A Theology for the Church edited by Daniel L. Akin has been a unique contribution to the field of systematic theology since it was originally published in 2007. This revised edition preserves the original structure and organization of the previous edition. The book is divided into the eight major theology sections generally characterizing systematic theology—Revelation, God, Humanity, Christ, the Holy Spirit, Salvation, the Church, and the Last Things—with fourteen chapters therein. Furthermore, two additional chapters have been added—Theological Method: An Introduction to the Task of Theology by Bruce Ashford and Keith Whitfield (Ch. 1) and The Work of God: Creation and Providence by Chad Owen Brand (Ch. 5)—and revisions have also been made to the chapter on Special Revelation by David S. Dockery (Ch. 3) and Human Nature by John S. Hammett (Ch. 7).
One of the most unique aspects of A Theology for the Church that the reader will immediately recognize is the number of participants involved. This is unusual for this type of work, but very well executed. The contributors to this volume include prominent Southern Baptist figures, such as R. Albert Mohler Jr., Paige Patterson, Mark E. Dever, Russell D. Moore, Daniel L. Akin, Malcolm B. Yarnell III, Timothy George, and many more. Each contributor writes in particular areas of expertise and interest, making the combined effort well worth the investment. Apart from the various contributors that make up the volume, the reader will also benefit from the unique fourfold execution of each of the chapters: (1) What does the Bible say? (2) What has the Church believed? (3) How does it all fit together? and (4) How does it impact the Church today? This approach to systematic theology helpfully provides the reader with exposure to other theological disciplines, including historical theology, biblical theology and practical theology.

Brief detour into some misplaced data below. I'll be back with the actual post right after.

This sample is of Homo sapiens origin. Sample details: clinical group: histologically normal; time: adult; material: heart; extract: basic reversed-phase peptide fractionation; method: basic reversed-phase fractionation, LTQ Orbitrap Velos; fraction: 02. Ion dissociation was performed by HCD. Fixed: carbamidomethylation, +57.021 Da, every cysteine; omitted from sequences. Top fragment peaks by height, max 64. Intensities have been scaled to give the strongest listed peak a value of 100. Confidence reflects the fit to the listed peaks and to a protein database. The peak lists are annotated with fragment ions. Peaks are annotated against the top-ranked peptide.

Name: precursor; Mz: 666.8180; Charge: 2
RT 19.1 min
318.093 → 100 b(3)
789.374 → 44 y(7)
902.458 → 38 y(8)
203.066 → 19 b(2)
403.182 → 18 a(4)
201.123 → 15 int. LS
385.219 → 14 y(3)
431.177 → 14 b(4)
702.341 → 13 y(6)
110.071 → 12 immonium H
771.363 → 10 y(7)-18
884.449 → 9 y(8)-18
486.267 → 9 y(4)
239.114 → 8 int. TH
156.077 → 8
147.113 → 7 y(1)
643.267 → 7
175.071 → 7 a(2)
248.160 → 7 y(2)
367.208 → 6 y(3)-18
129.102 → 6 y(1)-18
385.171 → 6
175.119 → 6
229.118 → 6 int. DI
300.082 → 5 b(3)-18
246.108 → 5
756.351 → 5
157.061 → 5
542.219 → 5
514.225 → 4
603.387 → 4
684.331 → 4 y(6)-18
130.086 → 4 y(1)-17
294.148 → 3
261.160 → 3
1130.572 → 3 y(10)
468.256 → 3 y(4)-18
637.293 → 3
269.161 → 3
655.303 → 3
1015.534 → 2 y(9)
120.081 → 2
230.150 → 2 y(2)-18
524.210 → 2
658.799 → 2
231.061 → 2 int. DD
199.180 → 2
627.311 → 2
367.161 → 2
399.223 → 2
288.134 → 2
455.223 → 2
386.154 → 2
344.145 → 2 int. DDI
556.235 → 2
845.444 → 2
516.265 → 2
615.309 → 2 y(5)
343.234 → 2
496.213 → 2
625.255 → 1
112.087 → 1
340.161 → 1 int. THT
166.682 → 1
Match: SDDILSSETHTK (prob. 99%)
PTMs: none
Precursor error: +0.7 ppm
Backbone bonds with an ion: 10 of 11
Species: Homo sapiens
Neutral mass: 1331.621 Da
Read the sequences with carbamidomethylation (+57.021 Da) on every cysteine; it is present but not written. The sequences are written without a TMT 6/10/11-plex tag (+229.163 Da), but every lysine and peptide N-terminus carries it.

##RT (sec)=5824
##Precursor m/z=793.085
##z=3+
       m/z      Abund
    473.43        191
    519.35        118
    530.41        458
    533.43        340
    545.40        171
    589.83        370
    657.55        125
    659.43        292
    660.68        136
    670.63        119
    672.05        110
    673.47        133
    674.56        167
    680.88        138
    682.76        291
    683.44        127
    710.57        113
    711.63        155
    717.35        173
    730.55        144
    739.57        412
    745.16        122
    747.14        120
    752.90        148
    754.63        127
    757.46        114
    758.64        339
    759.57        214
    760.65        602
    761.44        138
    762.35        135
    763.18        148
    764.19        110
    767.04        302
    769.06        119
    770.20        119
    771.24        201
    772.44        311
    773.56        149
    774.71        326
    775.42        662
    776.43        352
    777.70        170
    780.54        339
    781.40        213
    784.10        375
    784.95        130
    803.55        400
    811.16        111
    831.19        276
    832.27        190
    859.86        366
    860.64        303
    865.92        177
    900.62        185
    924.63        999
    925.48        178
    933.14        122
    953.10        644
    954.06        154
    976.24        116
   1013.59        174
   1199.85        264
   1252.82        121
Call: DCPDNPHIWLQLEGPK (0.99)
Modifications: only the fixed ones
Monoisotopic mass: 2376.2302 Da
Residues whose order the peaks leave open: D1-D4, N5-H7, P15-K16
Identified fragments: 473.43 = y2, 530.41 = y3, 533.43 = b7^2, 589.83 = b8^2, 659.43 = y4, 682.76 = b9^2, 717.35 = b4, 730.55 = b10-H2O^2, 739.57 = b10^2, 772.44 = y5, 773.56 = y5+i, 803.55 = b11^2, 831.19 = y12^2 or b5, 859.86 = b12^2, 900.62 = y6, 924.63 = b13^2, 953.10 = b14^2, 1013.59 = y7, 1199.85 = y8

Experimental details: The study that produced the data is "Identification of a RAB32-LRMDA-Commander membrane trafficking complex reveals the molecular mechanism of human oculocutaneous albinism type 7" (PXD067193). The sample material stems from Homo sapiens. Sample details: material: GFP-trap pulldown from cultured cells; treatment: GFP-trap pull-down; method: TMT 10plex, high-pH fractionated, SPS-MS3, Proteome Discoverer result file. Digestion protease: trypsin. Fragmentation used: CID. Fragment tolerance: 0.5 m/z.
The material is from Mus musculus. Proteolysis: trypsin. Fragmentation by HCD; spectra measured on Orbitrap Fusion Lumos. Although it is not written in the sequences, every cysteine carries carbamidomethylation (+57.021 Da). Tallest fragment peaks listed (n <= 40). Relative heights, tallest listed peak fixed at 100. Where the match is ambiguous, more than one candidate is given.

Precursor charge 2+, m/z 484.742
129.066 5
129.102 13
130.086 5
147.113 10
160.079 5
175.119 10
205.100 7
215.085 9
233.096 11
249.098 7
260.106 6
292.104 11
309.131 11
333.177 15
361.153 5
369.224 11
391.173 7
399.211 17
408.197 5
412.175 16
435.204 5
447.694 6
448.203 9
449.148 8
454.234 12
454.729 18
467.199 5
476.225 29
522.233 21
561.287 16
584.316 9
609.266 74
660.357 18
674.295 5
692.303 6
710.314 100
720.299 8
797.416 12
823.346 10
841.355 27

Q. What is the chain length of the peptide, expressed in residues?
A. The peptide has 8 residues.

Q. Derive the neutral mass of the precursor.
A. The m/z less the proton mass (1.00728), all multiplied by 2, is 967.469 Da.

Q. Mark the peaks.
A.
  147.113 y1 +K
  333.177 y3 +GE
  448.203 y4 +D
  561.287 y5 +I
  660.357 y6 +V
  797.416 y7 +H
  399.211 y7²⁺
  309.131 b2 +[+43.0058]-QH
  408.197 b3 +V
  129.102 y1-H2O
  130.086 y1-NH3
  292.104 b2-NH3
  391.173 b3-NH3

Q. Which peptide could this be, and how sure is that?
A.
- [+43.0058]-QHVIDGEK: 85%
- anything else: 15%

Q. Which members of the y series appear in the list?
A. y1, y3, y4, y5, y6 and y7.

While A Theology for the Church is certainly well-situated for use across denominational lines, it is a systematic theology text firmly established within the Southern Baptist tradition. Therefore, some doctrinal disagreement will be inevitable for the non-Southern Baptist. Of course, this should be anticipated with almost any systematic theology text—especially if you are reading it with differing theological lenses. Still, I found the interaction throughout to be evenhanded and consistent. Although I found that some of the chapters were better presented than others. One major disappointment was the lack of a ‘for further reading’ section at the close of each chapter. This would have been a helpful addition to the volume, especially given the Southern Baptist focus therein. The addition of study questions at the conclusion of the chapters would have also been a good addition.
A Theology for the Church edited by Daniel L. Akin is a well-researched, historically helpful, and practically significant masterpiece of systematic theology. From the contribution roster to the intentional execution of each individual chapter, the reader is carefully guided through the rough trenches of systematic theology from beginning to end with ecclesiastical care. While a plethora of systematic theology options may be available on the market today, including a number of well-known Southern Baptist options, for the reasons outlined above (and more), I believe that A Theology for the Church has rightly demonstrated itself as one of the best. If you’re interested in a well-written and refreshingly practical engagement from a Southern Baptist perspective, then look no further. This volume comes highly recommended and will be used often.
I received a review copy of this book in exchange for an honest review. I was not required to write a positive review. The opinions I have expressed are my own. I am disclosing this in accordance with the Federal Trade Commission’s 16 CFR, Part 255: “Guides Concerning the Use of Endorsements and Testimonials in Advertising.